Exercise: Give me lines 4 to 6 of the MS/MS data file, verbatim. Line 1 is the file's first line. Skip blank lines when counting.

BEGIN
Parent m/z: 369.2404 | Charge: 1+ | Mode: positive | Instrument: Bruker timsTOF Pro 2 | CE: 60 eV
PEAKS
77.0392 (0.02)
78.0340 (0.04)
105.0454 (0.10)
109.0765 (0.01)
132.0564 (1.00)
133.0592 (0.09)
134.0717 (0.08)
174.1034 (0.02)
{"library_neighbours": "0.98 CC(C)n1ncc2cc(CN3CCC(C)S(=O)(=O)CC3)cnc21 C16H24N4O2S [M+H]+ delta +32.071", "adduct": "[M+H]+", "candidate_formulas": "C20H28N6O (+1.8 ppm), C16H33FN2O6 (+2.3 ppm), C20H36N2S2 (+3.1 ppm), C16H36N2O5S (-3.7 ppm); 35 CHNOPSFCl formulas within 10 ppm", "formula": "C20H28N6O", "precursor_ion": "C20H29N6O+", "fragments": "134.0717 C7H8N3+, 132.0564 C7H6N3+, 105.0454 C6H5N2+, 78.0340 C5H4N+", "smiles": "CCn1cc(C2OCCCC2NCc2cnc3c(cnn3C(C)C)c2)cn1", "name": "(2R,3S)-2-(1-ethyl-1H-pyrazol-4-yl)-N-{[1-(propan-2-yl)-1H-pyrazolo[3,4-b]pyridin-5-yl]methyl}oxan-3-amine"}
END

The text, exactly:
78.0340 (0.04)
105.0454 (0.10)
109.0765 (0.01)